The easiest and most efficient place to charge your vehicle using electric car charging at home, such as the . However, if you are running low whilst out on the road, there are over 12,000 public charge points available throughout the UK, with more being listed daily. Charging infrastructure is growing rapidly, especially since the announcement to ban the sale of fossil fuel cars from 2030.
Electric car charging at home is the easiest and most cost-effective way to charge. Most EV owners will top up their charge their vehicles overnight ready for the morning. Charging a vehicle every night will cost around £1.11 to maintain full charge and £7.77 to fully charge from empty.
It is not a necessity to charge your electric vehicle every night, though one of the many beauties of owning a domestic charge point, is your ability to do just that, which in turn saves you time, money and with less reliance on public chargers.
Not all electric vehicle chargers are the same, though most modern EV’s come with Type 2 sockets, which are compatible across all the variations of charger. For example, home chargers tend to be AC and charge at the rate of 7kWh. Public chargers are usually DC and charge at faster rates. There are also 22kWh chargers available, though not all vehicles can charge at these higher rates.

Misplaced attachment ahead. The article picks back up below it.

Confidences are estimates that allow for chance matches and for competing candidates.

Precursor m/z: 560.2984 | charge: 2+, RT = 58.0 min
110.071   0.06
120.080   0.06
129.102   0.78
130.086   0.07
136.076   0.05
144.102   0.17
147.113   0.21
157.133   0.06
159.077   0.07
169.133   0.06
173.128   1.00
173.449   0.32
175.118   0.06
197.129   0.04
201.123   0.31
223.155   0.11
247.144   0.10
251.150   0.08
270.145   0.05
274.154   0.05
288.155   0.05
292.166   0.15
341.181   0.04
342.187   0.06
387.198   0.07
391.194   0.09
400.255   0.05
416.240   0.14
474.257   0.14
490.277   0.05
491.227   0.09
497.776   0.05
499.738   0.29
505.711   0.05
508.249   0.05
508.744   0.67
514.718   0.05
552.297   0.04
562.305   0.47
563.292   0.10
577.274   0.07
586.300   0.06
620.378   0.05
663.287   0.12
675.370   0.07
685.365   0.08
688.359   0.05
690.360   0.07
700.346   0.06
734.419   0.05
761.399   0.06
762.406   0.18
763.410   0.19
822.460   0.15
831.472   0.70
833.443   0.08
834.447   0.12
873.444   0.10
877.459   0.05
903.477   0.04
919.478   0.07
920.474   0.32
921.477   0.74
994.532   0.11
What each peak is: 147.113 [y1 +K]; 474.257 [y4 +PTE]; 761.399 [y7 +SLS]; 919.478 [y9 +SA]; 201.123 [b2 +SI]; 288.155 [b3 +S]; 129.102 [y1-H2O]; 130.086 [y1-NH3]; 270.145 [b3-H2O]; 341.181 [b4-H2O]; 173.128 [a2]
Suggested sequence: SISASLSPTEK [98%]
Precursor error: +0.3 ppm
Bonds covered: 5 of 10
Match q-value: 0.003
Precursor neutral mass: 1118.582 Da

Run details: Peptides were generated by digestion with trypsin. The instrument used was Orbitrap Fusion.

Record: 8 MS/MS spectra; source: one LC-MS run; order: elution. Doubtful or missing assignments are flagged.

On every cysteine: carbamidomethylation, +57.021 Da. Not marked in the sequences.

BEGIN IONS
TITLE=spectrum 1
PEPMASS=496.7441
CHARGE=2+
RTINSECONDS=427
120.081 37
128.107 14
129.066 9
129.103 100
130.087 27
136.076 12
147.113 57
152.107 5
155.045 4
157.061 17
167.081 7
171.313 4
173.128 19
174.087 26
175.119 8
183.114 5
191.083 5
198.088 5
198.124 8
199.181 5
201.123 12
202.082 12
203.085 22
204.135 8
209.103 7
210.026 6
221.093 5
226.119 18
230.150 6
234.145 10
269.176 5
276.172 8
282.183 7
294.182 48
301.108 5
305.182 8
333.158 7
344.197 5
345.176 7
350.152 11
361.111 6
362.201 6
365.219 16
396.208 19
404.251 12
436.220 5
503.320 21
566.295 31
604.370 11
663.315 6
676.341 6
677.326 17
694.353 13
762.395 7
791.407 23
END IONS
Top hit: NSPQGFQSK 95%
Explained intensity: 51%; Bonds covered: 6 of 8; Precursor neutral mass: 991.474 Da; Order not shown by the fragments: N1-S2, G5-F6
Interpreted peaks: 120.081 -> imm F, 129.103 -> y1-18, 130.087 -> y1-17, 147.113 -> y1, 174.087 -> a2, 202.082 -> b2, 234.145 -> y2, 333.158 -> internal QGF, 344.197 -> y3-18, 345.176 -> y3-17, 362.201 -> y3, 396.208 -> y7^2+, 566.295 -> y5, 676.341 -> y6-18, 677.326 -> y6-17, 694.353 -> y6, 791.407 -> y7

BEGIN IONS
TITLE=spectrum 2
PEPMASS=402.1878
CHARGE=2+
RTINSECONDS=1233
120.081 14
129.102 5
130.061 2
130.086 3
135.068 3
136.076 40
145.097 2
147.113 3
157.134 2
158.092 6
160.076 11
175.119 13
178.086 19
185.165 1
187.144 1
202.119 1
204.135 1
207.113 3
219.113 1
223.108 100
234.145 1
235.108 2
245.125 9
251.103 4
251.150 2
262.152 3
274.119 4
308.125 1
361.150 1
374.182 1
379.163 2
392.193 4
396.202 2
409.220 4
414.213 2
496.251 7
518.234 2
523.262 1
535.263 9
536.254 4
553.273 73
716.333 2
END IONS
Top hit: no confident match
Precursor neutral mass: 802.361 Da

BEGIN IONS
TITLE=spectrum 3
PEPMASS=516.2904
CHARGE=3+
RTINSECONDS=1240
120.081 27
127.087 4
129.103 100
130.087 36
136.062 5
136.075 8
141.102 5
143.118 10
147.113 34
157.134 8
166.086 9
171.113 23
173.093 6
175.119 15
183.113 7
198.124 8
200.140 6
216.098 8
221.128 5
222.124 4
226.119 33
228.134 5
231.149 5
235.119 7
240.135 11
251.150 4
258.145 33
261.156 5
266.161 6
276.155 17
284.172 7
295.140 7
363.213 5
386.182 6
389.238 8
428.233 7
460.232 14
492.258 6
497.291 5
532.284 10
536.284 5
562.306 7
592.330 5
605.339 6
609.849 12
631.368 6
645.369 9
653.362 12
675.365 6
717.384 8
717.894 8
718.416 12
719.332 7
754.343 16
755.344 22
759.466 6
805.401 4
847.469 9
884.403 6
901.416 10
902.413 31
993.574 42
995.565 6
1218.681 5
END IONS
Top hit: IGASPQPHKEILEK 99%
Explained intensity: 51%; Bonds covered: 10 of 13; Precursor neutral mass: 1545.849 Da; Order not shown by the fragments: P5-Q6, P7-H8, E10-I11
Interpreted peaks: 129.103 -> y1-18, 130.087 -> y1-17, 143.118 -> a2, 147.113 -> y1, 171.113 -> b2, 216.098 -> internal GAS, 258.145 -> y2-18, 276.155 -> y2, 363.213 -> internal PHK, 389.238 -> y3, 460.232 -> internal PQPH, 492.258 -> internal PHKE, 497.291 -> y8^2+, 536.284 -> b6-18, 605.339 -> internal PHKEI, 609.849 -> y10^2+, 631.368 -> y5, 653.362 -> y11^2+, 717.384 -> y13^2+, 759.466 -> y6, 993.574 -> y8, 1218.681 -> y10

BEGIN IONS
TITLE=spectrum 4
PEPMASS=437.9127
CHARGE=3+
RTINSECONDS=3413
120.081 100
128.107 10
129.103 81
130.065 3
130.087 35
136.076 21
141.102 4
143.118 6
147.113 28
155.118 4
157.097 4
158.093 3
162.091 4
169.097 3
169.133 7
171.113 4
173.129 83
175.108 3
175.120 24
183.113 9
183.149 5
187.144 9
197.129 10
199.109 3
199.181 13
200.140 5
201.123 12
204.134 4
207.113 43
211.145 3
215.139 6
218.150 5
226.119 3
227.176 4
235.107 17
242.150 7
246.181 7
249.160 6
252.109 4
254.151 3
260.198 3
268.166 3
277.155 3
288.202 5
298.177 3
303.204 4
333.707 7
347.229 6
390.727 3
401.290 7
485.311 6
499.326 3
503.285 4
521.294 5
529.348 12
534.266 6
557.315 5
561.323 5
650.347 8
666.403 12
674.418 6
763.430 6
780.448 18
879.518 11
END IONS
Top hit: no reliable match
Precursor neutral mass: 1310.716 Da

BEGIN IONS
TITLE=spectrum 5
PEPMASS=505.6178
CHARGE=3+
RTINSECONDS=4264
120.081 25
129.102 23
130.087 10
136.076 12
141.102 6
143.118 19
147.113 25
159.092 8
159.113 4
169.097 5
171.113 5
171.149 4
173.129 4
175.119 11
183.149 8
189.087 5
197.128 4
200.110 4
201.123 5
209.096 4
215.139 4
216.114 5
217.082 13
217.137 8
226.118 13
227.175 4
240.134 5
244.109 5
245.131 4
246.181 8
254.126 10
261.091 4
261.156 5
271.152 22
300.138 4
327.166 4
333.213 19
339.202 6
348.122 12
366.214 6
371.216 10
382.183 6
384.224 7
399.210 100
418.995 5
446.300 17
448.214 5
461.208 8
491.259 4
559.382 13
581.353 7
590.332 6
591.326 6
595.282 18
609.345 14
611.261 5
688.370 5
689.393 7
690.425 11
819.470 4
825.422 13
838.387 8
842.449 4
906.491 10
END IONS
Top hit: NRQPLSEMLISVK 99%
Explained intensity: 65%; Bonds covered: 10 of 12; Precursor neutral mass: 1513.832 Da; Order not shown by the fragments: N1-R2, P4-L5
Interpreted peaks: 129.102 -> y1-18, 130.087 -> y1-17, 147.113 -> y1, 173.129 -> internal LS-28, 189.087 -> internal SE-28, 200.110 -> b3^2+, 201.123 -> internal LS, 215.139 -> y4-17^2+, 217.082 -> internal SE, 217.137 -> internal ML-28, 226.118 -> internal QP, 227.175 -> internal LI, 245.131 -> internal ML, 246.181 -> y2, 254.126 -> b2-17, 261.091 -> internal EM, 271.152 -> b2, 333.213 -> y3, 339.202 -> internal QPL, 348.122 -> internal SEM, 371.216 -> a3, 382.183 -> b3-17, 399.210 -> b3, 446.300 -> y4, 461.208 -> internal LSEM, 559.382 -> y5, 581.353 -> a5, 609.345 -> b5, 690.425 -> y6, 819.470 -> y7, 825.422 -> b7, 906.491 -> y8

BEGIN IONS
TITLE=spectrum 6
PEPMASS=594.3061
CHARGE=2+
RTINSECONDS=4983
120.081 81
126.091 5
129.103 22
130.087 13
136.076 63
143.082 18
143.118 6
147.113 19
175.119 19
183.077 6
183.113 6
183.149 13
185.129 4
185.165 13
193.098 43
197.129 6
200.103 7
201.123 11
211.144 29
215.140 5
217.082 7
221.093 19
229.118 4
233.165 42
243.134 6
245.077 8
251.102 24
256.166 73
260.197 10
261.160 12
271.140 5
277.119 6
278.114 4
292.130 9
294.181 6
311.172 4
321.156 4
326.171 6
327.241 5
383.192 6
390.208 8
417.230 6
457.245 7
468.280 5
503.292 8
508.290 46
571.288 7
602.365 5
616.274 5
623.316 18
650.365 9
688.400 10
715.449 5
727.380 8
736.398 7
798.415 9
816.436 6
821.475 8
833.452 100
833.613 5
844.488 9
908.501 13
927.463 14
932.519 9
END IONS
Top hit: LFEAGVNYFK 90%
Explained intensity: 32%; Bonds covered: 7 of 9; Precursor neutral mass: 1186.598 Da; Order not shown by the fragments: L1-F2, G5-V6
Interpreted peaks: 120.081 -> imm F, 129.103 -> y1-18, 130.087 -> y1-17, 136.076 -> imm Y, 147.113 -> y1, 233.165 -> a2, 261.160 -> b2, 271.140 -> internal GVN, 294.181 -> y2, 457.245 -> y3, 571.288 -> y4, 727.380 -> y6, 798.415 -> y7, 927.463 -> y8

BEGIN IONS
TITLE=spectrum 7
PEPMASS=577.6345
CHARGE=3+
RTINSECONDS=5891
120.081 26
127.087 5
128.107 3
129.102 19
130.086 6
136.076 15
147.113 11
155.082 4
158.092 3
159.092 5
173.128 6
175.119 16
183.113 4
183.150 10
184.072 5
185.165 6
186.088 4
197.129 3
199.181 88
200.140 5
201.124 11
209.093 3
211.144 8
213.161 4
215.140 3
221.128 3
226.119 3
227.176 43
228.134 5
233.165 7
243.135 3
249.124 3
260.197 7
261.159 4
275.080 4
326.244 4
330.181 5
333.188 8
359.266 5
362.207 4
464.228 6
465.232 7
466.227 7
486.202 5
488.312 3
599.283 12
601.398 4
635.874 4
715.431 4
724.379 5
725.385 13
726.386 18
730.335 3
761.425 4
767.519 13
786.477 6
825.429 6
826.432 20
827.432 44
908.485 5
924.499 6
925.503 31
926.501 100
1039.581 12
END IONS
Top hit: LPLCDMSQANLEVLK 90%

How long does it take to charge an electric car battery?
The time it takes to charge an electric car battery is dependent on the speed of the charger. Typically a public charger would take around 60 minutes to achieve a full charge, whereas a typical 7kWh home charger would take around 7hrs 42 minutes.
Many companies across the UK are offering free electric charging points as an incentive for customers to use their services, in the same way companies offer free parking. Like parking, there will likely to be time limits involved and a requirement to purchase or use the services.
Rapid chargers draw Direct Current (DC) at rates that are considerably faster than an average domestic charger which draws Accelerating Current (AC). AC is converted to DC before it hits the vehicle which slows down the overall process, whereas DC bypasses the conversion process, hence faster-charging speeds.
A granny charger (Type 1) is ultimately your cars spare charger, which allows you to charge your EV with any standard 3 Pin Socket, though as the name suggests, It charges at a far slower speed of 1.2kWh (10amps) compared to the usual 7kWh via an average home charging point.
How much does it cost to own an electric car?
The cost of electric car charging at home in the United Kingdom is dependent on numerous factors including the specification of the vehicle, size of the battery and how the car is driven. The cost also differs between domestic charging and public charging.
The price per kWh of electricity differs throughout the UK, however the average price per kWh sits at around 14.40p. The average sized battery across forty of the best selling EV’s is 54kWh: the average cost of a full charge at home is £7.77 which equates to an average of around 211 miles of range.